Students heading into class on March 15 at 9:00 a.m. at an elementary school in Rama village in Birnin Gwari, 40 miles west of Kaduna City, were confronted by bandits on motorcycles who abducted three of their teachers and drove off to their forest refuge nearby, according to media reports.
Just a day earlier, an abduction at the Government Science Secondary School at Ikara, in Kaduna state, was thwarted by security guards who responded promptly to distress calls from students, according to the Stefanos Foundation, a Christian NGO.
Yet, 39 students and faculty at the Federal College of Forestry Mechanization who were abducted the morning of March 12 have been less lucky. They were spending their seventh day of captivity under a forest canopy, according to a police commissioner who spoke to The Epoch Times.
The 30 college students and nine staff members, chiefly Christian women, were taken from their dormitories at around 3 a.m. and brought to the forest by bandits riding motorcycles, according to Umar Muri Musa, commissioner of police for Kaduna state.
“We have synergy between the army and the police in the search for the students, and we are working round the clock to get the kidnap victims back to the school,” Musa told The Epoch Times.
A viral video shows the Forestry College hostages being struck with a switch and pleading for authorities to make a deal with the kidnappers. The video, posted by the kidnappers and shown on Nigerian TV, shows masked bandits dressed in military fatigues and guarding the hostages with AK-47 assault rifles. The abductors have demanded 500 million Naira (approximately $1.3 million) in ransom, the Stefanos Foundation reported.
Authorities aren’t negotiating a ransom, Musa said. However, President Muhammadu Buhari told state governors in a Feb. 26 tweet to stop paying ransoms to bandits.
“State Governments must review their policy of rewarding bandits with money and vehicles,” Buhari said. “Such a policy has the potential to backfire with disastrous consequences. States and Local Governments must also play their part by being proactive in improving security in & around schools.”
‘Embarrassment’As the richest and most populous nation in Africa, Nigeria is a bellwether for the continent and a key U.S. ally in the region, security experts say.
“This copycat mass kidnapping by bandits on the most vulnerable citizens is happening all over again and is appalling,” David Otto, a security consultant at the Geneva Centre for Security and Strategic Studies, told The Epoch Times from Buea, Cameroon.
“This is despite President Mohammed Buhari issuing an ultimatum saying each successive mass kidnap incident must be the last—clearly an embarrassment to the effectiveness of the entire Nigerian security architecture from the state to the Federal Department of Security Services (DSS), the Nigerian Police Force, the Nigerian Civil Defense Force, and local vigilantes.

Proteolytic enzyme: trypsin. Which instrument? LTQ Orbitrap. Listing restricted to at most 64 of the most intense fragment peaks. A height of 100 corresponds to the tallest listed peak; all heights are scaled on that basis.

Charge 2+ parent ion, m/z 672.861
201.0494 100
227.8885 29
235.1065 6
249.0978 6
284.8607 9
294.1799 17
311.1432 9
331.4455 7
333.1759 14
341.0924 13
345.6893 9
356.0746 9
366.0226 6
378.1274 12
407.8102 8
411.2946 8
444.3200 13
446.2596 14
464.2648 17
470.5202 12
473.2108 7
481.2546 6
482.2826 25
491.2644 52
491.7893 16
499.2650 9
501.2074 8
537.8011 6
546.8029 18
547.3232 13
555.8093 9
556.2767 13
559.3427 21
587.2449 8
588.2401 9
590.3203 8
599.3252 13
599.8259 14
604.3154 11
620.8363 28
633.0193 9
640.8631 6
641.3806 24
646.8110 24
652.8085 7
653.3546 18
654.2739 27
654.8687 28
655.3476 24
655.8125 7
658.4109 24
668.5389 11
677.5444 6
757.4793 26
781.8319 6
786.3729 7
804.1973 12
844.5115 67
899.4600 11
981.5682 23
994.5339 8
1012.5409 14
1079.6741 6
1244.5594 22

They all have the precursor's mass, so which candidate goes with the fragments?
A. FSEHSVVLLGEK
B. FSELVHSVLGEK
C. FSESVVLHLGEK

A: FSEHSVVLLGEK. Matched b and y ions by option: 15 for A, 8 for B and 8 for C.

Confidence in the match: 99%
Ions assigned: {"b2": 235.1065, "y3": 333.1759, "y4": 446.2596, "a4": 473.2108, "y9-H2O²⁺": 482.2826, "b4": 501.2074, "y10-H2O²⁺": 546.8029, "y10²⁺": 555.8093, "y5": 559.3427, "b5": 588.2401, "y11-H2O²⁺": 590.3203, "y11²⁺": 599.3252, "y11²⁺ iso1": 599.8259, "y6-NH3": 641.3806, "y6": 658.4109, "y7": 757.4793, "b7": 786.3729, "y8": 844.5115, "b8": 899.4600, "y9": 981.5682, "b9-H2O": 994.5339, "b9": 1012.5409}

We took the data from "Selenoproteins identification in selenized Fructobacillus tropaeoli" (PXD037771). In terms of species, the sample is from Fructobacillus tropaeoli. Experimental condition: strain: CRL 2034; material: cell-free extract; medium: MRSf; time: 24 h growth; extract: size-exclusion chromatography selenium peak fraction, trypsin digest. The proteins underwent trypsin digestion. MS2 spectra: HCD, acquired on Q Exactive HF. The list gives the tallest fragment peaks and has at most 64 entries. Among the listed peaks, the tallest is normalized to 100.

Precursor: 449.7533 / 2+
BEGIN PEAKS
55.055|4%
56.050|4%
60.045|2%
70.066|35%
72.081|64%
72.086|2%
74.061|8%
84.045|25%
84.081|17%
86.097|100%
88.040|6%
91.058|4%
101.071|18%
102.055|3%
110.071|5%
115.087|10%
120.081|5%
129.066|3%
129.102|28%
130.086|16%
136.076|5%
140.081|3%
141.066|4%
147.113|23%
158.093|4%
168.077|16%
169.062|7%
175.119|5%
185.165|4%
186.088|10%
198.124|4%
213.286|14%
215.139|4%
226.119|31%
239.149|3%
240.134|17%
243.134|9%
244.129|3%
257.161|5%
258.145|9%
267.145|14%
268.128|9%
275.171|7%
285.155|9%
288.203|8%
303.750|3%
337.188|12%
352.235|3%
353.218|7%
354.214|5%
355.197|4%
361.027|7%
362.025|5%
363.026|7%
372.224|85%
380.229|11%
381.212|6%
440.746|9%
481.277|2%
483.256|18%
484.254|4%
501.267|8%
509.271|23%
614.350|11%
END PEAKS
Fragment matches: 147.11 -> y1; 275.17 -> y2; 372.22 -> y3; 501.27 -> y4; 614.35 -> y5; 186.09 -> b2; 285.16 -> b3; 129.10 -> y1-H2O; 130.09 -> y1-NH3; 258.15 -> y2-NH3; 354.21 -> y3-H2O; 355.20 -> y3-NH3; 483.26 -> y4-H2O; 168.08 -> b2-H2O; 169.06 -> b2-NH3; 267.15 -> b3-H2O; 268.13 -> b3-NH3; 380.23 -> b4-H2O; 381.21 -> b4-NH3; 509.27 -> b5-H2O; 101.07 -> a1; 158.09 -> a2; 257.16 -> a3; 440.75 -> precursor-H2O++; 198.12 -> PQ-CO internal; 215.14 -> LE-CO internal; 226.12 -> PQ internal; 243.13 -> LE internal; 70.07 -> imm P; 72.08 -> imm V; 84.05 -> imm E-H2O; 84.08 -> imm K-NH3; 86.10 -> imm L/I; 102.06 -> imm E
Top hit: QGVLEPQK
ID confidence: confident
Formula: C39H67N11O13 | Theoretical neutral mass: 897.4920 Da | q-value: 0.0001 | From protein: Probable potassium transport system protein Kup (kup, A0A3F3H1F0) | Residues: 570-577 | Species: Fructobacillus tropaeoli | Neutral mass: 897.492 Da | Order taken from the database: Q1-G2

“A state of emergency should be declared in the North West, North Central, and North East while a plan is instituted. It would be advisable to declare the North unsafe for boarding schools until an effective solution is implemented to safeguard victims of these incidents.
“But that may be only half the solution—because bandits will simply target other schools.”
Gunmen on motorcycles kidnapped 279 schoolgirls in neighboring Zamfara state on Feb. 27 and returned them after a few days after a negotiated settlement.
One week earlier, bandits dragooned 42 students and faculty from an all-boys boarding school in central Niger state.
Bandit GangsThe makeup of the bandit gangs is a matter of contention, with Muslims contending that the bandit gangs are composed of criminals from both Christian and Muslim backgrounds, whereas Christian activists insist that most gangs are made up of radicalized Muslims from the Fulani ethnicity, to which Buhari also belongs.
“There are more than 10 large bandit gangs,” Salisu Hassan, a spokesman for Sheikh Ahmad Gumi, who negotiated recent releases of three mass abductions of college students, told The Epoch Times. “Each of the gangs has between 300 and 500 armed members.
“The Mallam (Sheikh Gumi) has served as an intermediary with the gangs to arrange an amnesty in return for the bandits to lay down their arms and surrender. But because the Nigerian authorities refuse to negotiate with the bandits, everything has become a disaster.”
Critics of the sheikh’s negotiations have called his efforts a surrender to criminals and appeasement.
The uptick of bandit attacks as well as the government’s continuing fight with ISIS allied insurgencies in its three northeastern states portends a turn for the worse, according to Nigeria watchers.
“Nigeria is quickly fading as a failed state,” Kyle Abts, a co-founder of the International Committee on Nigeria, told The Epoch Times.
“Nigeria’s steady descent into lawlessness also may be linked to a genocide against Christians. The bandits, often wearing military fatigues, are using revenues from abductions to fund their forced removal of farmers from rural areas, many of which are Christian.”
Sayo Ajiboye, founder of Mission Africa, wrote in an email to The Epoch Times: “Nigeria is a country ravaged by militants and completely pillaged. There is total war and absolute crisis.
“The Fulani [terrorists] are making a desperate last-ditch bid for a homeland and will fight to finish. Even so, Nigeria is a beautiful nation of great people. I am personally and positively shocked at the resilience of the people in the face of this massive insecurity. Pressed down but not forsaken, they are finding a way through a wild space littered with episodic violence.”